News, notes, and observations from the James River Valley in northern South Dakota with special attention to reviewing the performance of the media--old and new. E-Mail to

Thursday, July 7, 2011

Celebrating the Fifth or Sixth of July

I tend to avoid paeans to the Fourth of July on the Internet.  Many of them celebrate an America that is not the one I have lived in and served or want to live in.  They tend to envision a regression into the very morass of human meanness that the country has struggled to surmount.  The founding of America was announced with a goal for which the new country would strive, not with a summation of what it then possessed: "that all men are created equal, that they are endowed by their Creator with certain unalienable Rights, that among these are Life, Liberty and the pursuit of Happiness." It would take much arduous and patient work to reach that goal. 

America, to be America, would always be in a state of becoming as it sought to define and realize what liberty, equality, and true justice would entail.  Revolution is a continuous process in American life of striving to realize those goals it has announced.  However, the opening words of the Declaration of Independence do not merely announce a separation from Britain in the quest for those conditions of life, but they state a political principle that might be invoked again should America fail in realizing its stated mission:  "When in the Course of human events, it becomes necessary for one people to dissolve the political bands which have connected them with another, and to assume among the powers of the earth, the separate and equal station to which the Laws of Nature and of Nature's God entitle them..."  Human events may require that people dissolve their political bands in the future if those events prove unsatisfactory to Americans.  Revolution is a continuing presence in America, and dissolving nonfunctional bonds and severing human connections is an imminence.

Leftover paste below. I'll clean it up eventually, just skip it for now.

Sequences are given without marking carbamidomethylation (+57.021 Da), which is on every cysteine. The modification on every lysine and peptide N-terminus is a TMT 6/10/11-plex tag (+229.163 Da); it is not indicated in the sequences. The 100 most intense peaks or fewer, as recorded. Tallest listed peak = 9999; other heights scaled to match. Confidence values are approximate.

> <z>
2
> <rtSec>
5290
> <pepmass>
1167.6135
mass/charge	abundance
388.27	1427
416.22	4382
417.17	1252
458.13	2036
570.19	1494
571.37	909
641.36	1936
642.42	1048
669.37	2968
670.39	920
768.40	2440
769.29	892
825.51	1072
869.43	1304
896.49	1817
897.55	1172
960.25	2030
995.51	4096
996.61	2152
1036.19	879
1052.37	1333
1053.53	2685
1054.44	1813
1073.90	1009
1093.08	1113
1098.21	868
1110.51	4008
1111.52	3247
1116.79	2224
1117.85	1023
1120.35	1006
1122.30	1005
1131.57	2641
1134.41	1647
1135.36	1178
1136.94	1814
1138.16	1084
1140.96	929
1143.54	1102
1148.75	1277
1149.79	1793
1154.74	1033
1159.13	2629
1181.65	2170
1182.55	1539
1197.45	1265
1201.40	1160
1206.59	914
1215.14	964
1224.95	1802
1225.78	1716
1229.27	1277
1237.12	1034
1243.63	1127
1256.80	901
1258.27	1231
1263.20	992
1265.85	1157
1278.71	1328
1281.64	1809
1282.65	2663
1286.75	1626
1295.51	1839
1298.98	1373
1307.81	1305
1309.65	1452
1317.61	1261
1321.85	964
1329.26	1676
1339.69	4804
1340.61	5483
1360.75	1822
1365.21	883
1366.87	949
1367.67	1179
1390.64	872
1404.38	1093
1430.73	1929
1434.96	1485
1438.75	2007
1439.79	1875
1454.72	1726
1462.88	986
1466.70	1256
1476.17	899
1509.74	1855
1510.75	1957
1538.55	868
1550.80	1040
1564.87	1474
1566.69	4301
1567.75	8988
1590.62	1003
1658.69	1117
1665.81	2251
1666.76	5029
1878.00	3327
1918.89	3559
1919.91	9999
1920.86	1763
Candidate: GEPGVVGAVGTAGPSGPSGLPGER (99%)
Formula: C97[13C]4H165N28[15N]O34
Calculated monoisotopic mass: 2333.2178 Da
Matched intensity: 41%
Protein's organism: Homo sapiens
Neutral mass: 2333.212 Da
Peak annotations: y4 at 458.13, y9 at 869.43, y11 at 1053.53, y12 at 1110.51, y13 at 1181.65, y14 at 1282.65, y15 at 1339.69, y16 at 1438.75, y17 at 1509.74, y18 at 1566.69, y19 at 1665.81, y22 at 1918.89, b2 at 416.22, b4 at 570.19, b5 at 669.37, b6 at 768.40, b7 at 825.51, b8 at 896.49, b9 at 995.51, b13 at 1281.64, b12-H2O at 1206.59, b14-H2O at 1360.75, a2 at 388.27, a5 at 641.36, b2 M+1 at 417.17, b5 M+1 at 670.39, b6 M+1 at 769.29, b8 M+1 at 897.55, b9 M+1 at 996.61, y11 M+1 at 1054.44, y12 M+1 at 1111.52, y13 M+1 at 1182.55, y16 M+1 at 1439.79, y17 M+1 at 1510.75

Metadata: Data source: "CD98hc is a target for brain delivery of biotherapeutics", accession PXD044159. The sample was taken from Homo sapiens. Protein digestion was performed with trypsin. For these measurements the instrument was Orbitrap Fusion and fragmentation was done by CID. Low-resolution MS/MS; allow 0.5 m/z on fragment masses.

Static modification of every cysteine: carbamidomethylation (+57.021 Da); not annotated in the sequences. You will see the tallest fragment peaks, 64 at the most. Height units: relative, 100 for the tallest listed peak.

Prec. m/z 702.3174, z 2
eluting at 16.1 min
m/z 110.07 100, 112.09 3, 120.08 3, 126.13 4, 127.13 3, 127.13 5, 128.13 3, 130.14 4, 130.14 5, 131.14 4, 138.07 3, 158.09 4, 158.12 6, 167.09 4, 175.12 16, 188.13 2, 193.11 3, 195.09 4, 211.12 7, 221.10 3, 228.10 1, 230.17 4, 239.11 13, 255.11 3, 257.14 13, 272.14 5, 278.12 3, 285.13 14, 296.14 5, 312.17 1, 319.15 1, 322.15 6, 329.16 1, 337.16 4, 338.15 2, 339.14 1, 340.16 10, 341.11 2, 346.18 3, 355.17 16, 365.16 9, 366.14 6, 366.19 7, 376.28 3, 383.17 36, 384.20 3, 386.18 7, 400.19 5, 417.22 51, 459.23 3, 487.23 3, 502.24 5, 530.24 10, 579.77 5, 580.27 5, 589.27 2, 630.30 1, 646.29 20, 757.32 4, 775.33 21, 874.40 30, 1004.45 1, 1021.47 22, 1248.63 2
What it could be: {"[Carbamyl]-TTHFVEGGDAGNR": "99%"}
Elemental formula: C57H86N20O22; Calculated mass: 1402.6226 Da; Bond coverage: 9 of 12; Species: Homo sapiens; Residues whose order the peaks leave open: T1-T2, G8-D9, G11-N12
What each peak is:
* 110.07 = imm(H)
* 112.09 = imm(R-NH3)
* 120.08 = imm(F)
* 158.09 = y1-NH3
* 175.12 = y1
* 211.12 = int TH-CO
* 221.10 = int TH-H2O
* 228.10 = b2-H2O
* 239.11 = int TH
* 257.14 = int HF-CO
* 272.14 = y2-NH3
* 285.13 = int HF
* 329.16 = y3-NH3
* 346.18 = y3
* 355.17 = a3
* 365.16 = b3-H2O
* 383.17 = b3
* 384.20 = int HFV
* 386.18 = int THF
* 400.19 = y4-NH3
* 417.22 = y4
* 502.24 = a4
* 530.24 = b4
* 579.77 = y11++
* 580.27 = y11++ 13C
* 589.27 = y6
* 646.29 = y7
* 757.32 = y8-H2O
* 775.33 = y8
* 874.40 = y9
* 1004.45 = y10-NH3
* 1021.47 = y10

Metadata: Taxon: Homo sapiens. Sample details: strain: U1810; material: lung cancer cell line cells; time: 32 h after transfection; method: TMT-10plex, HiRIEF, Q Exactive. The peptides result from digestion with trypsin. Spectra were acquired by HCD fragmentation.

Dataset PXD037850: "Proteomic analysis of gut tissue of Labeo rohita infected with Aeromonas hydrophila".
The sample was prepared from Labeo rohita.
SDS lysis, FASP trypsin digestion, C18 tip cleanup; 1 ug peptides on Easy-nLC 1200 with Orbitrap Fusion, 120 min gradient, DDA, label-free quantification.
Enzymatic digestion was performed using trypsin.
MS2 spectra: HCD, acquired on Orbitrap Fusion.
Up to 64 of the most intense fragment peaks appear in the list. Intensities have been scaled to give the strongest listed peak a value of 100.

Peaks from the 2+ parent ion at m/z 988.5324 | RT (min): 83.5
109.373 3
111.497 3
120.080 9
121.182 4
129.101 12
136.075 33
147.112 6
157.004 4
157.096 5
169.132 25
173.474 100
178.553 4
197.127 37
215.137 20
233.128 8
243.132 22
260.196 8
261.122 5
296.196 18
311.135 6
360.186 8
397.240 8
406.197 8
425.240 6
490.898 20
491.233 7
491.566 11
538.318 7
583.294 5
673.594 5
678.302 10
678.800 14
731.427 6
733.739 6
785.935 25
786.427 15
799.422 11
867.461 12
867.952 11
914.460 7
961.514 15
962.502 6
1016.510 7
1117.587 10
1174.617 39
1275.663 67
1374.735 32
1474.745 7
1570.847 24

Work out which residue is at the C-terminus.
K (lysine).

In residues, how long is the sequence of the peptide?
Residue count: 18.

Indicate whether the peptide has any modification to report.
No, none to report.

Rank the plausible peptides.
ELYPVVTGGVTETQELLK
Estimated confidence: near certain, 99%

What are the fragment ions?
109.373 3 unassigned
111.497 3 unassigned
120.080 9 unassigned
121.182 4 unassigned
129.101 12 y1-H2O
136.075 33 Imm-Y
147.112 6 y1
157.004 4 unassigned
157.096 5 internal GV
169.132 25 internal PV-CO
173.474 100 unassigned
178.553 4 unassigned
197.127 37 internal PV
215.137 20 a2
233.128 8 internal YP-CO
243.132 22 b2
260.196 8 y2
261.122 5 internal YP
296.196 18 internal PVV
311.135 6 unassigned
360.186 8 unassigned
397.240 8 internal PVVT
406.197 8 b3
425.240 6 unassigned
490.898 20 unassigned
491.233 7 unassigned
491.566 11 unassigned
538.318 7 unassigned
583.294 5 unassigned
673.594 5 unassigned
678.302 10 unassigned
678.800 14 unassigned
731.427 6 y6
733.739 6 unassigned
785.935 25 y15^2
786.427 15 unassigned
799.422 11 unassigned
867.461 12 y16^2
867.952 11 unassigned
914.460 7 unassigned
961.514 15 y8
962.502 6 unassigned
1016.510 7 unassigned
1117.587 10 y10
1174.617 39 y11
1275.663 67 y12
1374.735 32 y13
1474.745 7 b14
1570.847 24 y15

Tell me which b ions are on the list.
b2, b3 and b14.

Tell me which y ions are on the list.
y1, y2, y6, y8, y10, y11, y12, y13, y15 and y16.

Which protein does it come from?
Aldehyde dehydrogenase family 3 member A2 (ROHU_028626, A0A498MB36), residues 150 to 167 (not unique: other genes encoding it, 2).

The Fourth of July is the day to acknowledge the birth of our nation, but the day after is more significant, for that is when we go to work on the measures directed toward realizing the potential of that birth.  That is when we set the course for what we will actually become.

Our celebrations of the Fourth tend to take on a militaristic cast and ignore the fact that the Declaration is not merely a shout of independence, but is a literary document that grew out of the emerging American history and it records the words that drive that history.

The writer of one of the earliest histories of the American Revolution (1789), David Ramsay, states, "In establishing American Independence, the pen and the press had a merit equal to that of the sword."  In many observances of the Fourth of July and other political holidays, the soldier is held up as the hero of Independence to the belittlement of the people whose work with words motivated, defined, and provided the intellectual energy for the revolution.  Fireworks are more exciting than the scratching of pens and the articulation of precise words, but they are gone in a flash and bang while the words endure and continue to do their work.  

Those words influenced the direction of my own life.  My graduate education was in modern letters, which covered British and American literature from 1800 to the present.  However, one is required to have course work and be examined over all the eras of English language literature to provide a sound background for ones specialty.   My studies were directed toward doing scholarship in Native American literature, so I found that American letters exerted a strong pull.  The courses at the University of Iowa, where I did my work, cover not just the literature, but also examine the history and the culture, and, therefore, the contexts of the works.  I found that in the literature of the two countries, there was a breaking of old bands of thought and expression, that America was going about the business of creating a new culture that often repudiated the assumptions of the Old World.  

The Revolution began in Europe with writers who saw the lingering culture of feudalism as a barrier that kept most of its people in virtual work camps in which they had to live out their lives in servitude.  As the French writer Crevecouer observed, the seeds of hope and vision were planted in the new soils of America where they bloomed and came to fruition. 

In my first teaching job, I was assigned to teach the survey course in early American literature.  The college had a tradition of rigor and thoroughness to which all faculty were held, and the interest and general knowledge I had about early American literature became part of a vocation, and I found myself immersed in a time and place through a body of literature unlike any other in the world.  It is often said that America has the most thorough, diverse, and well-crafted  account of its founding in its literature.  Many students, who prefer imaginative literature of fiction, poetry, and drama, are dismayed to find that the early American course is filled with journals of colonizing and settling, letters, essays of exploration, and documents such as the Declaration of Independence and the Constitution.  It is a literature not written just as artistic expression, but artistic expression with a purpose:  formulating and building a new kind of nation,  creating a New World.